provisions, the test to be applied to determine whether there are
two offenses or only one is whether each [offense charged] requires proof of an additional fact which the other does
not." Blockburger v. United States, 284 U.S. 299, 304

In applying the Blockburger test, we
look at the offenses charged in the abstract, without referring
to the particular facts of the case under review. Blythe,
222 Va. at 726-27, 284 S.E.2d at 798–799 (citing Whalen
v. United States
, 445 U.S. 684, 694 n.8 (1980)). Looking at
the elements of the two crimes in the abstract, the parties agree
the required proof that the defendant shot, stabbed, cut, or
wounded the victim for a malicious wounding conviction is not
required for an attempted murder conviction. They disagree,
however, whether the proof of a specific intent to kill required
in an attempted murder case, Merritt v. Commonwealth, 164
Va. 653, 660, 180 S.E. 395, 398 (1935), is also required in a
malicious wounding case.

Contrary to the Commonwealth’s position, the
defendant contends that such proof is required. In considering
the crime in the abstract, the defendant overlooks the plain
language of the malicious wounding statute, which describes the
required intent as that of "the intent to maim, disfigure,
disable, or kill." Code ? 18.2-51 (emphasis
added). Noting the use of the disjunctive "or" in the
statute, we agree with the Commonwealth that a malicious
wounding charge does not require proof of the specific intent to
kill. Thus, each of the convictions involved in this appeal
contains required elements of proof not contained in the other
conviction as required in the Blockburger test.

The defendant, relying upon Brown v.
, 222 Va. 111, 279 S.E.2d 142 (1981), asserts
that "attempted murder and malicious wounding convictions
cannot arise from one transaction." The defendant’s reliance
is misplaced. In Brown, the defendant was indicted for
attempted murder and malicious wounding. The jury, however,
convicted him of assault and battery under an indictment charging
attempted murder and of unlawful wounding under an indictment
charging malicious wounding. On appeal, this Court held that it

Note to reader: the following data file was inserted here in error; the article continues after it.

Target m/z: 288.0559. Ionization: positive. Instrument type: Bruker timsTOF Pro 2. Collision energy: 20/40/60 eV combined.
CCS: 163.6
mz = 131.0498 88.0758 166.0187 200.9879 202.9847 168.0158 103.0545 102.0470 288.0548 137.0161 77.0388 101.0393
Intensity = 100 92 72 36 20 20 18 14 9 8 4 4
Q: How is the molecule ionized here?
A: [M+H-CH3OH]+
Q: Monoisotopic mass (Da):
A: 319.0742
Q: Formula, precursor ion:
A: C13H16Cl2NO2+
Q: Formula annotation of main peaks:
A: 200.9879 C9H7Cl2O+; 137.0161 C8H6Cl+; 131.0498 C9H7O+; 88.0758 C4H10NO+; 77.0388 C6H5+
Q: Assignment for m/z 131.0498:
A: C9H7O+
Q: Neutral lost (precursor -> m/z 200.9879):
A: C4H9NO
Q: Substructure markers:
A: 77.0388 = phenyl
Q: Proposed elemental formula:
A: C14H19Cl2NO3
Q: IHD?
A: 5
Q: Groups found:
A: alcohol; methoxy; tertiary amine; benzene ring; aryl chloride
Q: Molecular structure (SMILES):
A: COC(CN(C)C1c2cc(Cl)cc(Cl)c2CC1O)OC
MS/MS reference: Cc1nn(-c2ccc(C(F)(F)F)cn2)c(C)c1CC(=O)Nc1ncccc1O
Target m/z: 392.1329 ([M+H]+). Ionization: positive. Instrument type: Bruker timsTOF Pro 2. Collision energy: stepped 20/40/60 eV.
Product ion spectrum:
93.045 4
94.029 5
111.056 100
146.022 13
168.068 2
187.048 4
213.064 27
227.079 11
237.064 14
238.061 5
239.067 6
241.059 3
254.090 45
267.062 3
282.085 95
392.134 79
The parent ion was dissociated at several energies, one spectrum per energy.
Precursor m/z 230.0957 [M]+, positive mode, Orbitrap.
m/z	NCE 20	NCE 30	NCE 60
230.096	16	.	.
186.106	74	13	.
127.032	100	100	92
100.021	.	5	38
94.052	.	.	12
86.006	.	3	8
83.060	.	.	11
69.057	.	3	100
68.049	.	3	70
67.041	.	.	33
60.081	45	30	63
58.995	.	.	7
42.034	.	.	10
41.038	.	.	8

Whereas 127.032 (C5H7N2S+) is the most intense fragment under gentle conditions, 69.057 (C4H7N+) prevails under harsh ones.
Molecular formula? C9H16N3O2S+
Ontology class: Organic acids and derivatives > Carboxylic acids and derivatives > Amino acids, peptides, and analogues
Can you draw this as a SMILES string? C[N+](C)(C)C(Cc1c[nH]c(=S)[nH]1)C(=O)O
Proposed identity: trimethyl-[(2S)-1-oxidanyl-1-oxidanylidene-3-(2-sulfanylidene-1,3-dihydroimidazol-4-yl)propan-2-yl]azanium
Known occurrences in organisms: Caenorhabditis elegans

was improper for the jury to return a verdict finding the
defendant guilty of assault and battery under the indictment
charging attempted murder. Assault and battery and unlawful
wounding each are lesser included offenses of malicious wounding.
Therefore, the defendant’s conviction for unlawful wounding
barred his further conviction "of all other offenses of a
higher grade and of any lesser included offense encompassed by
the malicious wounding indictment." We reversed the assault
and battery conviction and dismissed the indictment charging the
defendant with attempted murder. Id. at 116, 279 S.E.2d at

Additionally, defendant relies on the following
statement in Brown v. Commonwealth, 222 Va. at 116, 279
S.E.2d at 145-146:

It is our conclusion that the court should have
instructed the jury that if it found the defendant guilty under
either the indictment which charged attempted murder or that
which charged malicious wounding, it should not consider further
the other indictment.

In Brown, the parties apparently agreed
that assault and battery was a lesser-included offense of
attempted murder since there was no apparent objection to the
jury verdict form permitting such a finding. The parties were
wrong. Since assault and battery requires proof of a battery, it
is not a lesser-included offense of attempted murder. See Jones
v. Commonwealth
, 218 Va. 757, 759, 240 S.E.2d 658, 660, cert.
denied, 435 U.S. 909 (1978)(if second offense contains element of
proof not contained in first offense, second offense not
lesser-included offense).

We decline to apply the quoted language from Brown
in the broad manner suggested by the defendant. We regard it as
limited to the issue erroneously framed by the parties in Brown.

We reject the defendant’s contention that an
attempted murder in which there was a wounding is a
lesser-included crime of malicious wounding under the Blockburger
test. This contention is based upon the particular facts of this
specific case and not upon a consideration of the crimes in the
abstract, which, as we have noted, is the manner in which we
apply the Blockburger test. In sum, we conclude that a
malicious wounding charge does not require the element of a
specific intent to kill as is required in an attempted murder
charge and thus satisfies the Blockburger test in this
case as a matter of law.

Even though attempted murder is not a
lesser-included offense of malicious wounding, as we have held,
the defendant argues that the lighter punishment specified by the
legislature for an attempted murder conviction than that for a
malicious wounding conviction indicates a legislative intent
"to distinguish attempted murders which resulted in
significant bodily harm to the victim from other attempted
murders." He cites, and we find, no authority in support of
this statement.

For all the above reasons, the judgment of the
Court of Appeals will be



[1] Contrary to the
Commonwealth’s assertions, the defendant raised this issue
in the trial court, and, therefore, the issue is not procedurally

[2] The same principle applies in comparing the offenses of
malicious wounding and attempted murder, as we have noted earlier
in this opinion.